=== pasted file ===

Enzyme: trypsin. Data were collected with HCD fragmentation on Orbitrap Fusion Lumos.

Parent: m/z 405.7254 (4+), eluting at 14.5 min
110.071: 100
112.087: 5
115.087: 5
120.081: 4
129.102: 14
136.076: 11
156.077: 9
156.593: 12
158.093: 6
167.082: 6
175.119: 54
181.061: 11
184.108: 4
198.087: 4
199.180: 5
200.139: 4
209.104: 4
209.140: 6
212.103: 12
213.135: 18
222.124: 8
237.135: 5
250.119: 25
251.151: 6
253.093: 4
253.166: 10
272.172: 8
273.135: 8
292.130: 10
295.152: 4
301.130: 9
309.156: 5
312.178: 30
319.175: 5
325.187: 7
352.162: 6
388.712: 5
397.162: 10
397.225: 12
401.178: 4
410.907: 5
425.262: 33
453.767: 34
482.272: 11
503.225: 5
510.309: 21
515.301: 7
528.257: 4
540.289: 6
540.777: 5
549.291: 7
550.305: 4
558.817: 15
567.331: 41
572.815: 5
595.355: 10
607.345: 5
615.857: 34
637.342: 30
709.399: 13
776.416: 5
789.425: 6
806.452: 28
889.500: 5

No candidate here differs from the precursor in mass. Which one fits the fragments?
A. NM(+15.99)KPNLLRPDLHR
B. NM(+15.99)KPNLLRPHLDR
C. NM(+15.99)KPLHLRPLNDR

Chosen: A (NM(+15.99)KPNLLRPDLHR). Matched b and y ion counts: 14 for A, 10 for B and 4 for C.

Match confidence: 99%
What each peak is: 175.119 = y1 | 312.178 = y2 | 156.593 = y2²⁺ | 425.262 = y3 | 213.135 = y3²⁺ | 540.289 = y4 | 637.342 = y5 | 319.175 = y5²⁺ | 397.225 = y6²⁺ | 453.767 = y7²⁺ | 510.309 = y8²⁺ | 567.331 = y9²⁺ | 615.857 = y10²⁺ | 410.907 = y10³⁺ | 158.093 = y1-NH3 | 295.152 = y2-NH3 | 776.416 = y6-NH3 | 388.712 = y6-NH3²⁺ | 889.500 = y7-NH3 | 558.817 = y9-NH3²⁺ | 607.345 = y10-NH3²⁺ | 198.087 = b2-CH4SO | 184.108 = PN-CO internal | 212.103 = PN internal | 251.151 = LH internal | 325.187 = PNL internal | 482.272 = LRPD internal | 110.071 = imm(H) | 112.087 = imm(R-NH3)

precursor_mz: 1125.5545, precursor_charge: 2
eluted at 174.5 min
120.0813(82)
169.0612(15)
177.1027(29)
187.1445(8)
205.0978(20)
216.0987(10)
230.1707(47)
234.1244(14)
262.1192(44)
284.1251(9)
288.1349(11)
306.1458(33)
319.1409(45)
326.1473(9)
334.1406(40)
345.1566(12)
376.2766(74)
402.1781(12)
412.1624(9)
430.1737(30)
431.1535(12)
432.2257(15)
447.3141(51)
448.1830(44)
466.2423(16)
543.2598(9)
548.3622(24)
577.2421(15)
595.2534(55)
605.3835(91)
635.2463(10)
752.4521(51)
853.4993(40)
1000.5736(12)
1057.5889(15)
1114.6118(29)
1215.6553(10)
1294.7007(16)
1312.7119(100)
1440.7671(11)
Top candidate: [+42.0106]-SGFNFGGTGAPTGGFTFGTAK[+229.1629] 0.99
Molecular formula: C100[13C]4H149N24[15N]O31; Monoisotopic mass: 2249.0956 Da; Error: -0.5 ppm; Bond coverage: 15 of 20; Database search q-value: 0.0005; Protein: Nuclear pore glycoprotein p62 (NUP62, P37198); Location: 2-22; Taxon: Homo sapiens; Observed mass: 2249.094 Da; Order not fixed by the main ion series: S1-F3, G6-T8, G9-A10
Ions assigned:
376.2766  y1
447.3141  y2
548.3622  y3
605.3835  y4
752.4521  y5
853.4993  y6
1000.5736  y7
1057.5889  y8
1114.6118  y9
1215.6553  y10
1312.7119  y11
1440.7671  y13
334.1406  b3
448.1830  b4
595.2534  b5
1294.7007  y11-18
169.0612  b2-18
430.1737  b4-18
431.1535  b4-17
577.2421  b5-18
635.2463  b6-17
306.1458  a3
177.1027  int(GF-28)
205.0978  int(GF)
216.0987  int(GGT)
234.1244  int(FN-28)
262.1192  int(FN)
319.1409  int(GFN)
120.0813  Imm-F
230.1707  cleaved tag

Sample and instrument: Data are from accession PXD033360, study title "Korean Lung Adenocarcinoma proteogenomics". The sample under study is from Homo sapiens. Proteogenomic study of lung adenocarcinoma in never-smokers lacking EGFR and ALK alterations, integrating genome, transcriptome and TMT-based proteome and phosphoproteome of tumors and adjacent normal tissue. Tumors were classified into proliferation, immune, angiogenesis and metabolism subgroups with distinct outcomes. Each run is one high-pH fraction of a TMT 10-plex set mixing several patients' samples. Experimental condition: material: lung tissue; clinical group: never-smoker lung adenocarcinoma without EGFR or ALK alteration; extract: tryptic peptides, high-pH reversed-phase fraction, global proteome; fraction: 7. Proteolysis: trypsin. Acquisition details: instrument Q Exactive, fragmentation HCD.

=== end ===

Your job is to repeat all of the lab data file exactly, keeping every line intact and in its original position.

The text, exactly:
Enzyme: trypsin. Data were collected with HCD fragmentation on Orbitrap Fusion Lumos.

Parent: m/z 405.7254 (4+), eluting at 14.5 min
110.071: 100
112.087: 5
115.087: 5
120.081: 4
129.102: 14
136.076: 11
156.077: 9
156.593: 12
158.093: 6
167.082: 6
175.119: 54
181.061: 11
184.108: 4
198.087: 4
199.180: 5
200.139: 4
209.104: 4
209.140: 6
212.103: 12
213.135: 18
222.124: 8
237.135: 5
250.119: 25
251.151: 6
253.093: 4
253.166: 10
272.172: 8
273.135: 8
292.130: 10
295.152: 4
301.130: 9
309.156: 5
312.178: 30
319.175: 5
325.187: 7
352.162: 6
388.712: 5
397.162: 10
397.225: 12
401.178: 4
410.907: 5
425.262: 33
453.767: 34
482.272: 11
503.225: 5
510.309: 21
515.301: 7
528.257: 4
540.289: 6
540.777: 5
549.291: 7
550.305: 4
558.817: 15
567.331: 41
572.815: 5
595.355: 10
607.345: 5
615.857: 34
637.342: 30
709.399: 13
776.416: 5
789.425: 6
806.452: 28
889.500: 5

No candidate here differs from the precursor in mass. Which one fits the fragments?
A. NM(+15.99)KPNLLRPDLHR
B. NM(+15.99)KPNLLRPHLDR
C. NM(+15.99)KPLHLRPLNDR

Chosen: A (NM(+15.99)KPNLLRPDLHR). Matched b and y ion counts: 14 for A, 10 for B and 4 for C.

Match confidence: 99%
What each peak is: 175.119 = y1 | 312.178 = y2 | 156.593 = y2²⁺ | 425.262 = y3 | 213.135 = y3²⁺ | 540.289 = y4 | 637.342 = y5 | 319.175 = y5²⁺ | 397.225 = y6²⁺ | 453.767 = y7²⁺ | 510.309 = y8²⁺ | 567.331 = y9²⁺ | 615.857 = y10²⁺ | 410.907 = y10³⁺ | 158.093 = y1-NH3 | 295.152 = y2-NH3 | 776.416 = y6-NH3 | 388.712 = y6-NH3²⁺ | 889.500 = y7-NH3 | 558.817 = y9-NH3²⁺ | 607.345 = y10-NH3²⁺ | 198.087 = b2-CH4SO | 184.108 = PN-CO internal | 212.103 = PN internal | 251.151 = LH internal | 325.187 = PNL internal | 482.272 = LRPD internal | 110.071 = imm(H) | 112.087 = imm(R-NH3)

precursor_mz: 1125.5545, precursor_charge: 2
eluted at 174.5 min
120.0813(82)
169.0612(15)
177.1027(29)
187.1445(8)
205.0978(20)
216.0987(10)
230.1707(47)
234.1244(14)
262.1192(44)
284.1251(9)
288.1349(11)
306.1458(33)
319.1409(45)
326.1473(9)
334.1406(40)
345.1566(12)
376.2766(74)
402.1781(12)
412.1624(9)
430.1737(30)
431.1535(12)
432.2257(15)
447.3141(51)
448.1830(44)
466.2423(16)
543.2598(9)
548.3622(24)
577.2421(15)
595.2534(55)
605.3835(91)
635.2463(10)
752.4521(51)
853.4993(40)
1000.5736(12)
1057.5889(15)
1114.6118(29)
1215.6553(10)
1294.7007(16)
1312.7119(100)
1440.7671(11)
Top candidate: [+42.0106]-SGFNFGGTGAPTGGFTFGTAK[+229.1629] 0.99
Molecular formula: C100[13C]4H149N24[15N]O31; Monoisotopic mass: 2249.0956 Da; Error: -0.5 ppm; Bond coverage: 15 of 20; Database search q-value: 0.0005; Protein: Nuclear pore glycoprotein p62 (NUP62, P37198); Location: 2-22; Taxon: Homo sapiens; Observed mass: 2249.094 Da; Order not fixed by the main ion series: S1-F3, G6-T8, G9-A10
Ions assigned:
376.2766  y1
447.3141  y2
548.3622  y3
605.3835  y4
752.4521  y5
853.4993  y6
1000.5736  y7
1057.5889  y8
1114.6118  y9
1215.6553  y10
1312.7119  y11
1440.7671  y13
334.1406  b3
448.1830  b4
595.2534  b5
1294.7007  y11-18
169.0612  b2-18
430.1737  b4-18
431.1535  b4-17
577.2421  b5-18
635.2463  b6-17
306.1458  a3
177.1027  int(GF-28)
205.0978  int(GF)
216.0987  int(GGT)
234.1244  int(FN-28)
262.1192  int(FN)
319.1409  int(GFN)
120.0813  Imm-F
230.1707  cleaved tag

Sample and instrument: Data are from accession PXD033360, study title "Korean Lung Adenocarcinoma proteogenomics". The sample under study is from Homo sapiens. Proteogenomic study of lung adenocarcinoma in never-smokers lacking EGFR and ALK alterations, integrating genome, transcriptome and TMT-based proteome and phosphoproteome of tumors and adjacent normal tissue. Tumors were classified into proliferation, immune, angiogenesis and metabolism subgroups with distinct outcomes. Each run is one high-pH fraction of a TMT 10-plex set mixing several patients' samples. Experimental condition: material: lung tissue; clinical group: never-smoker lung adenocarcinoma without EGFR or ALK alteration; extract: tryptic peptides, high-pH reversed-phase fraction, global proteome; fraction: 7. Proteolysis: trypsin. Acquisition details: instrument Q Exactive, fragmentation HCD.